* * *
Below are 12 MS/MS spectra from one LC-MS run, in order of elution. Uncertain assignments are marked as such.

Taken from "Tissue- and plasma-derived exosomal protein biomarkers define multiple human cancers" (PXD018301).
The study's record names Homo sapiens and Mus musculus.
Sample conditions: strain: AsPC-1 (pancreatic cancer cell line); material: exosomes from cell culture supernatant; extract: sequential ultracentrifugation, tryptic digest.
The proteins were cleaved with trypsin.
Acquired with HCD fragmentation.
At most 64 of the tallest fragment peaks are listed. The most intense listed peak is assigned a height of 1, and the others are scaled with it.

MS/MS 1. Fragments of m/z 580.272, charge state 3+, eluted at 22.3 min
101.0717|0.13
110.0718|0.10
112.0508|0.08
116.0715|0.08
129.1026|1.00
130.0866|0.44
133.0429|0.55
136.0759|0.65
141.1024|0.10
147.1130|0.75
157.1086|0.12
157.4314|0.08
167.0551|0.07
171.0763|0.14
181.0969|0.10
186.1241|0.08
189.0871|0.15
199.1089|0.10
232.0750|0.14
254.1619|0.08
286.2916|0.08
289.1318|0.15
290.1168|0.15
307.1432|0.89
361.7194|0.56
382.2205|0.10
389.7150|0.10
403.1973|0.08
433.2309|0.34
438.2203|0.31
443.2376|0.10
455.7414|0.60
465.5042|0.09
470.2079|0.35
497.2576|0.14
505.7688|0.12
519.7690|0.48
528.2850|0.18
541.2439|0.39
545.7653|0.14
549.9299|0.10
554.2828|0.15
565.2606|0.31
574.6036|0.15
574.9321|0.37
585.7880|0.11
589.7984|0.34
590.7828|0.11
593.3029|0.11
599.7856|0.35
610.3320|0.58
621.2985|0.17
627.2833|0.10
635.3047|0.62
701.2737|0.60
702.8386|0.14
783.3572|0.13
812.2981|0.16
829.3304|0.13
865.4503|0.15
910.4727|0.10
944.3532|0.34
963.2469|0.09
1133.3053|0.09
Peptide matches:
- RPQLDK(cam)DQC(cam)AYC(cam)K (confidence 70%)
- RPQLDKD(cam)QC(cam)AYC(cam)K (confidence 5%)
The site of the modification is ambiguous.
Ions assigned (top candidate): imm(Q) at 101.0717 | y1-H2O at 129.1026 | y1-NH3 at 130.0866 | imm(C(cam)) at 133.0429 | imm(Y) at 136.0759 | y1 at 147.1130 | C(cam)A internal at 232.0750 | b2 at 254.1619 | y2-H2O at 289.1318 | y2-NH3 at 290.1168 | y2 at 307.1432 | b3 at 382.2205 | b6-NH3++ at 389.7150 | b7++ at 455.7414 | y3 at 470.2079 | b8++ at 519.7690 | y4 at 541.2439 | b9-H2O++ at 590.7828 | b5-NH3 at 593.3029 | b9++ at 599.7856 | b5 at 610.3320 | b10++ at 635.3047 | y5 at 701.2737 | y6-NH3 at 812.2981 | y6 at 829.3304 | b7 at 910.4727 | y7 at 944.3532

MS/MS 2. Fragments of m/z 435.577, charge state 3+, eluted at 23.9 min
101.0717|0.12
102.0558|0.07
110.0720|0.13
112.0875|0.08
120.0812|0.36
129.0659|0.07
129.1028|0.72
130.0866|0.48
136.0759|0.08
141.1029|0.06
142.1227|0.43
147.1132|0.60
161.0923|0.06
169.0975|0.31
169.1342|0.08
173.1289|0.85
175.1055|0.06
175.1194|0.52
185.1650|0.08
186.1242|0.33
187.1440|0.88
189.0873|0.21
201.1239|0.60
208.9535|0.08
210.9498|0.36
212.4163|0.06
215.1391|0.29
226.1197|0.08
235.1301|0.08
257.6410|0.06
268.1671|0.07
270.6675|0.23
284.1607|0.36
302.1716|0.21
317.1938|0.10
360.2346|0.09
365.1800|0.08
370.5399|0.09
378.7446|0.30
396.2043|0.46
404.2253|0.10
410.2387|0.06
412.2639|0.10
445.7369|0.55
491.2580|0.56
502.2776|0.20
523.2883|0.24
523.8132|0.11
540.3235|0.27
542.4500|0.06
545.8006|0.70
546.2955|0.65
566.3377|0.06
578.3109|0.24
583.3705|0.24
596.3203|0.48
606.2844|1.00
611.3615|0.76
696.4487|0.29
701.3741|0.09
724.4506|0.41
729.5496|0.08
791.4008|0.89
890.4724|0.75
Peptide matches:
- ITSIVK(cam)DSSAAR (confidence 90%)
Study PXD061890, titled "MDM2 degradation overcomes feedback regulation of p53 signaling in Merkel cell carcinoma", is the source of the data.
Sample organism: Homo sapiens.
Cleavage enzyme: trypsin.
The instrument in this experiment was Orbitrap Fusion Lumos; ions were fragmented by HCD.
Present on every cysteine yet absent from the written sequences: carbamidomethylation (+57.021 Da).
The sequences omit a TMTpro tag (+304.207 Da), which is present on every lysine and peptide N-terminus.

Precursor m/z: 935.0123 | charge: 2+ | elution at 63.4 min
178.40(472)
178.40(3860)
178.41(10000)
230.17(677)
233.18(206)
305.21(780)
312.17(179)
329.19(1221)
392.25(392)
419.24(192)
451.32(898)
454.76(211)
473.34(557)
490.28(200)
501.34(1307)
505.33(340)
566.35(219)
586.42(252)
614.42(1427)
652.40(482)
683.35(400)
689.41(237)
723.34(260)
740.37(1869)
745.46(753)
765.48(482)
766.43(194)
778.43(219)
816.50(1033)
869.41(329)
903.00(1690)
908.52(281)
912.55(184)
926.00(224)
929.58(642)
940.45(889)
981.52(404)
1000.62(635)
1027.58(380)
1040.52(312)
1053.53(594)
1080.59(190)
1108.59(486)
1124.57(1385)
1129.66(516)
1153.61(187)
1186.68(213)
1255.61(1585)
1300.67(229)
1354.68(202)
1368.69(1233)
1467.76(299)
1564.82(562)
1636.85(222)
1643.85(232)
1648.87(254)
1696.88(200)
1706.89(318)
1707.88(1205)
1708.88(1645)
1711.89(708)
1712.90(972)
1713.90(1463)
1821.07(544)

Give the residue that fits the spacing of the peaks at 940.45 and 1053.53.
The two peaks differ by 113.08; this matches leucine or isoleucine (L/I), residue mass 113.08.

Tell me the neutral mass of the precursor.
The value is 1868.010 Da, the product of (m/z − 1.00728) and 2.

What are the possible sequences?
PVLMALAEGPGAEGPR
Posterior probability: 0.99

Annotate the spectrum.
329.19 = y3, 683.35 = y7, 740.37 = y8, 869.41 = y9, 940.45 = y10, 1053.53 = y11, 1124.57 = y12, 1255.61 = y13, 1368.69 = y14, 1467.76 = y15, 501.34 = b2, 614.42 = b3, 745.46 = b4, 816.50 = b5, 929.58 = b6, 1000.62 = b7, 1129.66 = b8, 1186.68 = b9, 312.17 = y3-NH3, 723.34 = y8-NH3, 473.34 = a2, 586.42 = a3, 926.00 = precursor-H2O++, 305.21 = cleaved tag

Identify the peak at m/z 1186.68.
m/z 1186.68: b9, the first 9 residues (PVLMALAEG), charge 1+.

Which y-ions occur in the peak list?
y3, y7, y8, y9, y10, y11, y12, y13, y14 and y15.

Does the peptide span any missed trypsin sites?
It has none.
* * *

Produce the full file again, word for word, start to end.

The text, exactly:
Below are 12 MS/MS spectra from one LC-MS run, in order of elution. Uncertain assignments are marked as such.

Taken from "Tissue- and plasma-derived exosomal protein biomarkers define multiple human cancers" (PXD018301).
The study's record names Homo sapiens and Mus musculus.
Sample conditions: strain: AsPC-1 (pancreatic cancer cell line); material: exosomes from cell culture supernatant; extract: sequential ultracentrifugation, tryptic digest.
The proteins were cleaved with trypsin.
Acquired with HCD fragmentation.
At most 64 of the tallest fragment peaks are listed. The most intense listed peak is assigned a height of 1, and the others are scaled with it.

MS/MS 1. Fragments of m/z 580.272, charge state 3+, eluted at 22.3 min
101.0717|0.13
110.0718|0.10
112.0508|0.08
116.0715|0.08
129.1026|1.00
130.0866|0.44
133.0429|0.55
136.0759|0.65
141.1024|0.10
147.1130|0.75
157.1086|0.12
157.4314|0.08
167.0551|0.07
171.0763|0.14
181.0969|0.10
186.1241|0.08
189.0871|0.15
199.1089|0.10
232.0750|0.14
254.1619|0.08
286.2916|0.08
289.1318|0.15
290.1168|0.15
307.1432|0.89
361.7194|0.56
382.2205|0.10
389.7150|0.10
403.1973|0.08
433.2309|0.34
438.2203|0.31
443.2376|0.10
455.7414|0.60
465.5042|0.09
470.2079|0.35
497.2576|0.14
505.7688|0.12
519.7690|0.48
528.2850|0.18
541.2439|0.39
545.7653|0.14
549.9299|0.10
554.2828|0.15
565.2606|0.31
574.6036|0.15
574.9321|0.37
585.7880|0.11
589.7984|0.34
590.7828|0.11
593.3029|0.11
599.7856|0.35
610.3320|0.58
621.2985|0.17
627.2833|0.10
635.3047|0.62
701.2737|0.60
702.8386|0.14
783.3572|0.13
812.2981|0.16
829.3304|0.13
865.4503|0.15
910.4727|0.10
944.3532|0.34
963.2469|0.09
1133.3053|0.09
Peptide matches:
- RPQLDK(cam)DQC(cam)AYC(cam)K (confidence 70%)
- RPQLDKD(cam)QC(cam)AYC(cam)K (confidence 5%)
The site of the modification is ambiguous.
Ions assigned (top candidate): imm(Q) at 101.0717 | y1-H2O at 129.1026 | y1-NH3 at 130.0866 | imm(C(cam)) at 133.0429 | imm(Y) at 136.0759 | y1 at 147.1130 | C(cam)A internal at 232.0750 | b2 at 254.1619 | y2-H2O at 289.1318 | y2-NH3 at 290.1168 | y2 at 307.1432 | b3 at 382.2205 | b6-NH3++ at 389.7150 | b7++ at 455.7414 | y3 at 470.2079 | b8++ at 519.7690 | y4 at 541.2439 | b9-H2O++ at 590.7828 | b5-NH3 at 593.3029 | b9++ at 599.7856 | b5 at 610.3320 | b10++ at 635.3047 | y5 at 701.2737 | y6-NH3 at 812.2981 | y6 at 829.3304 | b7 at 910.4727 | y7 at 944.3532

MS/MS 2. Fragments of m/z 435.577, charge state 3+, eluted at 23.9 min
101.0717|0.12
102.0558|0.07
110.0720|0.13
112.0875|0.08
120.0812|0.36
129.0659|0.07
129.1028|0.72
130.0866|0.48
136.0759|0.08
141.1029|0.06
142.1227|0.43
147.1132|0.60
161.0923|0.06
169.0975|0.31
169.1342|0.08
173.1289|0.85
175.1055|0.06
175.1194|0.52
185.1650|0.08
186.1242|0.33
187.1440|0.88
189.0873|0.21
201.1239|0.60
208.9535|0.08
210.9498|0.36
212.4163|0.06
215.1391|0.29
226.1197|0.08
235.1301|0.08
257.6410|0.06
268.1671|0.07
270.6675|0.23
284.1607|0.36
302.1716|0.21
317.1938|0.10
360.2346|0.09
365.1800|0.08
370.5399|0.09
378.7446|0.30
396.2043|0.46
404.2253|0.10
410.2387|0.06
412.2639|0.10
445.7369|0.55
491.2580|0.56
502.2776|0.20
523.2883|0.24
523.8132|0.11
540.3235|0.27
542.4500|0.06
545.8006|0.70
546.2955|0.65
566.3377|0.06
578.3109|0.24
583.3705|0.24
596.3203|0.48
606.2844|1.00
611.3615|0.76
696.4487|0.29
701.3741|0.09
724.4506|0.41
729.5496|0.08
791.4008|0.89
890.4724|0.75
Peptide matches:
- ITSIVK(cam)DSSAAR (confidence 90%)
Study PXD061890, titled "MDM2 degradation overcomes feedback regulation of p53 signaling in Merkel cell carcinoma", is the source of the data.
Sample organism: Homo sapiens.
Cleavage enzyme: trypsin.
The instrument in this experiment was Orbitrap Fusion Lumos; ions were fragmented by HCD.
Present on every cysteine yet absent from the written sequences: carbamidomethylation (+57.021 Da).
The sequences omit a TMTpro tag (+304.207 Da), which is present on every lysine and peptide N-terminus.

Precursor m/z: 935.0123 | charge: 2+ | elution at 63.4 min
178.40(472)
178.40(3860)
178.41(10000)
230.17(677)
233.18(206)
305.21(780)
312.17(179)
329.19(1221)
392.25(392)
419.24(192)
451.32(898)
454.76(211)
473.34(557)
490.28(200)
501.34(1307)
505.33(340)
566.35(219)
586.42(252)
614.42(1427)
652.40(482)
683.35(400)
689.41(237)
723.34(260)
740.37(1869)
745.46(753)
765.48(482)
766.43(194)
778.43(219)
816.50(1033)
869.41(329)
903.00(1690)
908.52(281)
912.55(184)
926.00(224)
929.58(642)
940.45(889)
981.52(404)
1000.62(635)
1027.58(380)
1040.52(312)
1053.53(594)
1080.59(190)
1108.59(486)
1124.57(1385)
1129.66(516)
1153.61(187)
1186.68(213)
1255.61(1585)
1300.67(229)
1354.68(202)
1368.69(1233)
1467.76(299)
1564.82(562)
1636.85(222)
1643.85(232)
1648.87(254)
1696.88(200)
1706.89(318)
1707.88(1205)
1708.88(1645)
1711.89(708)
1712.90(972)
1713.90(1463)
1821.07(544)

Give the residue that fits the spacing of the peaks at 940.45 and 1053.53.
The two peaks differ by 113.08; this matches leucine or isoleucine (L/I), residue mass 113.08.

Tell me the neutral mass of the precursor.
The value is 1868.010 Da, the product of (m/z − 1.00728) and 2.

What are the possible sequences?
PVLMALAEGPGAEGPR
Posterior probability: 0.99

Annotate the spectrum.
329.19 = y3, 683.35 = y7, 740.37 = y8, 869.41 = y9, 940.45 = y10, 1053.53 = y11, 1124.57 = y12, 1255.61 = y13, 1368.69 = y14, 1467.76 = y15, 501.34 = b2, 614.42 = b3, 745.46 = b4, 816.50 = b5, 929.58 = b6, 1000.62 = b7, 1129.66 = b8, 1186.68 = b9, 312.17 = y3-NH3, 723.34 = y8-NH3, 473.34 = a2, 586.42 = a3, 926.00 = precursor-H2O++, 305.21 = cleaved tag

Identify the peak at m/z 1186.68.
m/z 1186.68: b9, the first 9 residues (PVLMALAEG), charge 1+.

Which y-ions occur in the peak list?
y3, y7, y8, y9, y10, y11, y12, y13, y14 and y15.

Does the peptide span any missed trypsin sites?
It has none.